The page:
Kill Your Darlings (2013) | BFI FLARE 20-30 March 2015

December 1st, 2013
Author: Meredith Taylor

Dir: John Krokidas; Cast: Daniel Radcliffe, Dane de Haan, Ben Foster, Jennifer Jason Leigh

USA 2013, 104 min. Drama

The first feature film of scriptwriter John Krokidas (Being John Malkovich) takes Daniel Radcliffe in the role of young Allen Ginsberg to Columbia University in the autumn of 1943. There he meets future stars of the literary anti-establishment like Jack Kerouac (Jack Huston), Lucien Carr (Dane de Haan) and William Burroughs (Ben Foster). Ginsberg, the shy Jewish boy, suffering from the breakup of his parent’s marriage, falls madly in love with Carr, who is still seeing his ex-lover David Kammerer (Michael C. Hall), who a year ago saved his life in Chicago when Carr tried to commit suicide.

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The fading College running back Kerouac (who could now imagine him playing American football!) is also part of the group, though he seems the only heterosexual in the posse of rebels. The lads get up to pranks, some more serious than others, but a certain bookish tranquility holds sway until Carr kills Kammerer sadisticly, without an apparent motive. Thanks to Ginsberg, who finds an escape route for him in  an old law book (if attacked by an homosexual, the straight man can claim self-defence), Carr gets off with 18 month in prison, but rejects Ginsberg, who is heart broken.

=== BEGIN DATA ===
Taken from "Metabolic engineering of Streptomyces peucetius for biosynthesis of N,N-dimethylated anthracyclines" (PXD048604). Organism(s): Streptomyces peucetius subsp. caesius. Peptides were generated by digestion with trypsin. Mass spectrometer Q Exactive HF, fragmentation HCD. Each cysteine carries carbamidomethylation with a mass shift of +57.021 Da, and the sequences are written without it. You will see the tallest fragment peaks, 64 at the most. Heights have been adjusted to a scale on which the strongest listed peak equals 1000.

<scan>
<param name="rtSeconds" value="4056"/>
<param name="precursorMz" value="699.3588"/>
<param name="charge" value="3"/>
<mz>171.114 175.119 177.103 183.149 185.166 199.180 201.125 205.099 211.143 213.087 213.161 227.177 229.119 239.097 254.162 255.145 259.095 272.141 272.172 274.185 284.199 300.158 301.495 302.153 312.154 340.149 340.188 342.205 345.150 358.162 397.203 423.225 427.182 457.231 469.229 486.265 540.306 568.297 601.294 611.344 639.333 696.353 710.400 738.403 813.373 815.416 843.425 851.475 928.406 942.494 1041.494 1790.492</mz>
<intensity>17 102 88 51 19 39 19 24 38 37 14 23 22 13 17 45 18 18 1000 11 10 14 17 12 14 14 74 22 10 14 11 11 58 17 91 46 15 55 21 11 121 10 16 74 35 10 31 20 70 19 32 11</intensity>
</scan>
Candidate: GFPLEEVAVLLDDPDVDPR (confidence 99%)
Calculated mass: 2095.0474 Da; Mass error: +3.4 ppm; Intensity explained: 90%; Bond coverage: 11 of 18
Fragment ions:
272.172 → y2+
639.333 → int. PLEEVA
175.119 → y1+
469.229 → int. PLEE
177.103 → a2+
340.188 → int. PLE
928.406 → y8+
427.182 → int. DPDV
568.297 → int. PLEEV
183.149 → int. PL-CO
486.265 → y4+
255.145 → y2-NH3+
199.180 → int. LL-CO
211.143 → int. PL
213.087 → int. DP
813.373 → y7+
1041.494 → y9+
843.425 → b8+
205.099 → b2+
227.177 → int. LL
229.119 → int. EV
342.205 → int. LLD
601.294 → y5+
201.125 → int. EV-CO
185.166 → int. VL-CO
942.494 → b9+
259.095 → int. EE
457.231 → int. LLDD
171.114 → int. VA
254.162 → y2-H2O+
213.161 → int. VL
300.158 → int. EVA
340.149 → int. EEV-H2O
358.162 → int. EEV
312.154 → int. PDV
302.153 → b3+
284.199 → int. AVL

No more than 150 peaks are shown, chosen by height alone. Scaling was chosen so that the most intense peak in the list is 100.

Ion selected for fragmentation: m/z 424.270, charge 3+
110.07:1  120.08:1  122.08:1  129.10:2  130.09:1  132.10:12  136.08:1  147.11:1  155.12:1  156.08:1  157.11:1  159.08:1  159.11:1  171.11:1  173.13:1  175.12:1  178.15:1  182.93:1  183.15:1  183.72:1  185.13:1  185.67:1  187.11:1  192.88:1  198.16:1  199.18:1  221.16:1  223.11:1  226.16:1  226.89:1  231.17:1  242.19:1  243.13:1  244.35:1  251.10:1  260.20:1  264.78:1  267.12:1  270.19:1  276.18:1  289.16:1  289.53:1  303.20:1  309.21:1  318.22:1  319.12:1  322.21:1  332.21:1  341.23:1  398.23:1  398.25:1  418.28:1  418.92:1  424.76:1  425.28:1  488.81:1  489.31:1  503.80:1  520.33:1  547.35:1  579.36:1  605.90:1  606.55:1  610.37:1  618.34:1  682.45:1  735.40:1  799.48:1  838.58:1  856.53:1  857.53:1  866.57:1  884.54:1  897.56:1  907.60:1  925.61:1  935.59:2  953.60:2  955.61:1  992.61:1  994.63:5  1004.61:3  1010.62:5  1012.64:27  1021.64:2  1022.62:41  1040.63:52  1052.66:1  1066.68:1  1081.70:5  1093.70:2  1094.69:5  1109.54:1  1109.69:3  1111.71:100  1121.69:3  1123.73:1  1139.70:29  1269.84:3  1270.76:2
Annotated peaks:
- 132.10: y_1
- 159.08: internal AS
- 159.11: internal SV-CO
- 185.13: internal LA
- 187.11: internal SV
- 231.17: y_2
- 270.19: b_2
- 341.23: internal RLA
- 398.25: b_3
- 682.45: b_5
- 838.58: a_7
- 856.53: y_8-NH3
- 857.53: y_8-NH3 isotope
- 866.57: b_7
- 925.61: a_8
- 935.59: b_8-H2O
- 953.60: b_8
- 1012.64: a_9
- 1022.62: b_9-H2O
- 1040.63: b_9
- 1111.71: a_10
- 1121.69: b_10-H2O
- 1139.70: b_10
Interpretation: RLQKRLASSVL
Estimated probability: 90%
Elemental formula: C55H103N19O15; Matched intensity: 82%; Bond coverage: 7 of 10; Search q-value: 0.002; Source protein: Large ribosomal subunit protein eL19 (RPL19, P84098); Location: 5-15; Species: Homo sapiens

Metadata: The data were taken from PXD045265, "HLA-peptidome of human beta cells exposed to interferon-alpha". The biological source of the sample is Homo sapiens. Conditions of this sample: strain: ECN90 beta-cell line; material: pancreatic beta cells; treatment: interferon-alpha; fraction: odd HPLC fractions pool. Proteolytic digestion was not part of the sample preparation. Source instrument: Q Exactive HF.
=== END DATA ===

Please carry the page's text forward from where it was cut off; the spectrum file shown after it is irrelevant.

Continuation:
Krokadis film is uneven, too often episodically, and its straight linear narrative and mostly conventional aesthetics make the end product much less than it could have been. Radclliffe excels in the frank sex scenes and it is the ensemble acting, which saves the film in the end. Dane de Haan’s Carr is particularly menacing, the boy-man with the face of an angel, who can’t stand any rejection, and plays off all his lovers against each other. Like a little vampire, he sucks all the good out of people; his golden looks masking his exploitative nature. Surprisingly, the real Carr stayed with one publishing house until his death in 2005: twice married with two children.

In spite of its shortcomings, KILL YOUR DARLINGS delivers some fascinating background about the cradle of the Un-American dream. AS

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KILL YOUR DARLINGS IS screening during BFI FLARE 20-30 March 2015

 

 

 

 

 

 

 

 

 

 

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